To the Editor:
If you believe love, compassion, grief, and forgiveness are strictly human emotions and traits, you would be wrong. Wolves share them, too.
No species on the planet is more like ourselves than wolves.
Let me tell you about my favorite Yellowstone wolf, 926F. Initially, her admirers called her “Spitfire;” however, when she became the 926th Yellowstone wolf to be collared, she became more popularly known as “926F.”
In the wolf world, she was royalty. She was the alpha female of the park’s famous Lamar Canyon Pack. She was also the daughter of Yellowstone’s legendary “06”— the most famous wolf in the world.
In March 2015, 926F’s mate, Big Grey, sacrificed himself to allow her and their pups to escape from a rival pack. After escaping, she was left alone, grief-stricken, pregnant, and with six half-grown pups to care for. Yellowstone’s wolf watchers doubted she and her pups would survive.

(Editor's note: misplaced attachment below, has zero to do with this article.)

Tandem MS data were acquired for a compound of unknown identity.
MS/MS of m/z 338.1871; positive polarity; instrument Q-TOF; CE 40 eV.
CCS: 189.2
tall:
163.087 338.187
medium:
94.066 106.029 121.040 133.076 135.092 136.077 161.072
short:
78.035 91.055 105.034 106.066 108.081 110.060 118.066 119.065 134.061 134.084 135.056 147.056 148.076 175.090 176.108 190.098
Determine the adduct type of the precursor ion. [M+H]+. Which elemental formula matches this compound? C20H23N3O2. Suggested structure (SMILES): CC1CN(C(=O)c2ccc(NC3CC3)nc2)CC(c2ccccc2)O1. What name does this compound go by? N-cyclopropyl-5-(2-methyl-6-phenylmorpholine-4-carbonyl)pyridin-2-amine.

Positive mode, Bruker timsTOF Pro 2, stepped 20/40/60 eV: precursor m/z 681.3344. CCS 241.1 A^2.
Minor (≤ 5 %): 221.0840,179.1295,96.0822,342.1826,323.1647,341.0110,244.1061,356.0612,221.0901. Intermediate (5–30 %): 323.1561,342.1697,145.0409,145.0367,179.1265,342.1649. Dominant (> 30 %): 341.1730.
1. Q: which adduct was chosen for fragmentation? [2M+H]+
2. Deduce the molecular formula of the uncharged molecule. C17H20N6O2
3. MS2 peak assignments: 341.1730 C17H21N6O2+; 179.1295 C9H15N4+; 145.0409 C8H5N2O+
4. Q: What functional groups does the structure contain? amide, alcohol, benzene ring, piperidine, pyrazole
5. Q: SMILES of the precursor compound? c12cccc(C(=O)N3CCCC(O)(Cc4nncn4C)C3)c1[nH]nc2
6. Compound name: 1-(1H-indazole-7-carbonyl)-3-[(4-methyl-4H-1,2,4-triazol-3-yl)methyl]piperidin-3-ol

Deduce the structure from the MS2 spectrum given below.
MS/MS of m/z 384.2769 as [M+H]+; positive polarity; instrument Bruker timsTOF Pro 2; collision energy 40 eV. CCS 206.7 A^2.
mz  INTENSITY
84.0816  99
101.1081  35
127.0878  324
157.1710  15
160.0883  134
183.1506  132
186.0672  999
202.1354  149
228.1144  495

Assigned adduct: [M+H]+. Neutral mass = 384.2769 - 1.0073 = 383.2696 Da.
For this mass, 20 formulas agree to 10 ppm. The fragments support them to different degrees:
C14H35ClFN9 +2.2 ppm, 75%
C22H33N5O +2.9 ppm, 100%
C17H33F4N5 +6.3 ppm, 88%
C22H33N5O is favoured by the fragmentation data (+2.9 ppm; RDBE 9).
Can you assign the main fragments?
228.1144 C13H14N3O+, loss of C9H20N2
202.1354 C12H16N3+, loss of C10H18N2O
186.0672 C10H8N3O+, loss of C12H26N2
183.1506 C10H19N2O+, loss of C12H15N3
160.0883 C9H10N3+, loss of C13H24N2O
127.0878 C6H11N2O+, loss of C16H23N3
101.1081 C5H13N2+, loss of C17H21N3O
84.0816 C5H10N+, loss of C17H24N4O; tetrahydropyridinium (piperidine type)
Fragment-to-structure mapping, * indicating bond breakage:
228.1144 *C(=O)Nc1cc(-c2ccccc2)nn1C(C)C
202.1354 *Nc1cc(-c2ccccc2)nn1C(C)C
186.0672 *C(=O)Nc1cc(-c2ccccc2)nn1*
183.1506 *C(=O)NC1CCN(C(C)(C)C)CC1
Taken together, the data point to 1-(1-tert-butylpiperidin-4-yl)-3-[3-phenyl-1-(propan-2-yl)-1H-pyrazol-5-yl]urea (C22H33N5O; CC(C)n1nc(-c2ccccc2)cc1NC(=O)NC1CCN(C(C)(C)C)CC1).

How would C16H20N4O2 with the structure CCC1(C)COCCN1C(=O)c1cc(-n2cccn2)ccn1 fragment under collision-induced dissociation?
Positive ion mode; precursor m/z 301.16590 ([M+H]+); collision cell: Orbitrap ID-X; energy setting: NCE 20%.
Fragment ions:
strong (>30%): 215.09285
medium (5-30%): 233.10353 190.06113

Then, the unexpected happened. Four bachelors from the pack that had killed her mate suddenly appeared and cornered her. Everyone thought they would kill her.
But 926F was the quintessential wolf when it came to intelligence and survival skills. She astounded everyone, including the four big male wolves, by what she did next — she wagged her tail and flirted with them. She instantly won their hearts! They stayed with her and later brought her food while she nursed her newborn pups.
For the sake of her pups, she knew she had to forgive and get on with her life.
One male, a handsome wolf named Twin, became her mate, and he adopted the new born pups and an older pup as his own although he had fathered none of them.
Wolves aren’t so different from humans. Being highly intelligent and social, they could even teach us some things.